Prices on ShopSmith seem excessive...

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I could quite fancy a Shopsmith for some chairmaking jobs (mainly drilling) but I sure wouldn't pay real money for one.
Why is it that most of the US combi-machines I've seen have been like Shopsmith - basically a lathe headstock on a stick, whereas all the European combis are a jointer / tablesaw with protruding attachments that look like they ought to have Goldfinger tying James Bond to them.
--
Smert' spamionam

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You can park a Shopsmith in the space of a bicycle and, contrary to popular opinion, we don't all have gobs of extra space.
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Think of the Shopsmith as a small leatherman multi-tool, like we used to be able to carry on a keychain, until three years ago. It appeals to the small shop, primarily hobby/homeowner types.
I bought one, used it a while, and then bought better, less expensive dedicated tools when I started making larger, more accurate pieces. Mine is stored in my dad's garage, but I've been thinking of retrieving it, particularly for the sander and lathe functions. The table saw is roughly equivalent to the $99 Delta in function and accuracy.
The add-ons are horribly expensive, and add no particular value that I can see.
The ability to use it for horizontal boring could make it useful for chairmaking, if you wanted round tenons.
Patriarch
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On Wed, 20 Oct 2004 16:50:57 GMT, patriarch

with the 1/2" router chuck, it's also a workhorse in the shop...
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<snip>

Yeah, but don't go mistaking this for a real router. Nasty things can, and sometimes do, happen.
Patriarch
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On Fri, 22 Oct 2004 03:05:06 GMT, patriarch

ok.. now you've got me worried... what kind of nasty things??
I'm trying to follow a dual path: learning more wood working and keeping all of my body parts intact..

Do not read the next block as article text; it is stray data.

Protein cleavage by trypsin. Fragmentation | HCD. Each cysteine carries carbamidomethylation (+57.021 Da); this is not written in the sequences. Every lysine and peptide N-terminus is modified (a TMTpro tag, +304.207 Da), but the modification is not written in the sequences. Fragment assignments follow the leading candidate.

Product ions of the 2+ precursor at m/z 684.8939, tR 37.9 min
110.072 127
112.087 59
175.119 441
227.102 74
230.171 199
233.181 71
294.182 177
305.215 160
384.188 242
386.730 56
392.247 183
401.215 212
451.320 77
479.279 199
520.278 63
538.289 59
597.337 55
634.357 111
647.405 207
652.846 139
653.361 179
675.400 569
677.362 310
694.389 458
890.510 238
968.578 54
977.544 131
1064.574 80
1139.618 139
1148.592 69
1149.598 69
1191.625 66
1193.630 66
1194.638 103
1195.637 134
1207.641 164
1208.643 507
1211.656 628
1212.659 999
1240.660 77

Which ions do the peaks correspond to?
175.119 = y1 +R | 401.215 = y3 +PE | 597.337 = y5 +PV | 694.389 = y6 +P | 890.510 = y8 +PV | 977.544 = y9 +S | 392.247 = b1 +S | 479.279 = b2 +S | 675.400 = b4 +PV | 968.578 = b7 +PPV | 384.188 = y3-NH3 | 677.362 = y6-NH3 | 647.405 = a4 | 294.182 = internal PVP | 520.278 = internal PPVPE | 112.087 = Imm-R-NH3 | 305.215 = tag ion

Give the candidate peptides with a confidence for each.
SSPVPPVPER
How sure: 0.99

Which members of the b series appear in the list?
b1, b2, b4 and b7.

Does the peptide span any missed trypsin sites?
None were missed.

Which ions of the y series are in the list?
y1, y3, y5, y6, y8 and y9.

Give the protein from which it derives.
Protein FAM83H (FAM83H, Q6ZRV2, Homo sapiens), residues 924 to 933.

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One of the problems I had was using the quill to get the depth right, particularly as it was an overhead configuration. Fine adjustment was next to impossible.
Another had to do with the (relatively) slow speed of the bit. I had problems because the bit wasn't spinning fast enough to cut efficiently, and things tended to grab. The larger the bit, the bigger the problem. But a 3/4" straight cutter shouldn't have been a problem.
The experience was _much_ more akin to trying to route with a drill press, in general a bad idea. But the Shopsmith was never designed to spin a bit at 20,000 rpm.
I solved the problem, as I have many problems, with a credit card. A new 3.25 hp router, bolted to the bottom of a slab of melamine, and a simple fence, all clamped to a pair of sawhorses, was _much_ safer, and much more effective.
One of the lessons I learned from all of this was that you can use a chisel as a screwdriver, but it makes a poor hammer. Or something like that.
I'm keeping the Shopsmith around because it's paid for, and I'm thinking I'd like to try turning a little bit, without dropping another grand. It's not the world's best lathe, but then, I'm not the world's best woodworker, either. I may not even be the best on my block. ;-)
Of course, YMMV.
Patriarch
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Check your elbow height with the quill (head down). The difference is how much you'll have to raise the SS or lower yourself to avoid crippling your back while trying to use it as a lathe. I'm 5'6" and it was bad enough for me that SWMBO took to calling me Quasimodo after I'd spent a few hours turning on it. Other than that and the limited slow speed, it is pretty decent as a lathe.
YMMV.
LD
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On Fri, 22 Oct 2004 04:46:27 GMT, patriarch

Actually, the main thing that I've been using it for (when used as a router) is with a 3/4 straight carbide bit, doing dado's and rabbits on drawers and stuff... seems to work very well at the "rout/shape speed and give a very clean cut... If it's down on "saw/joint" or below, it tends to tug and rattle and the cut is not clean..
I've learned not to use it as a corner or edge router, unless I'm using boards that aren't warped or odd sized... not having a thickness planer (yet) I've found that routing with the bit over the table results in uneven patterns, as opposed to the bit under the table in my router table..
I don't think that was very well said.. *g* An example was my 1st set of drawer faces... I sanded most of the warp out of the blanks that I'd cut but gentle application on the belt sander, but the problem was that in this process, some of the faces were thinner then the others.. The difference wasn't that obvious until I ran them through the SS with a 3/8" rounding bit along the edges... Some edges came out nicely rounded with a crisp line at the top, some were just rounded with no line, and the rest had a mixture of the 2.. really ugly and a lesson well learned..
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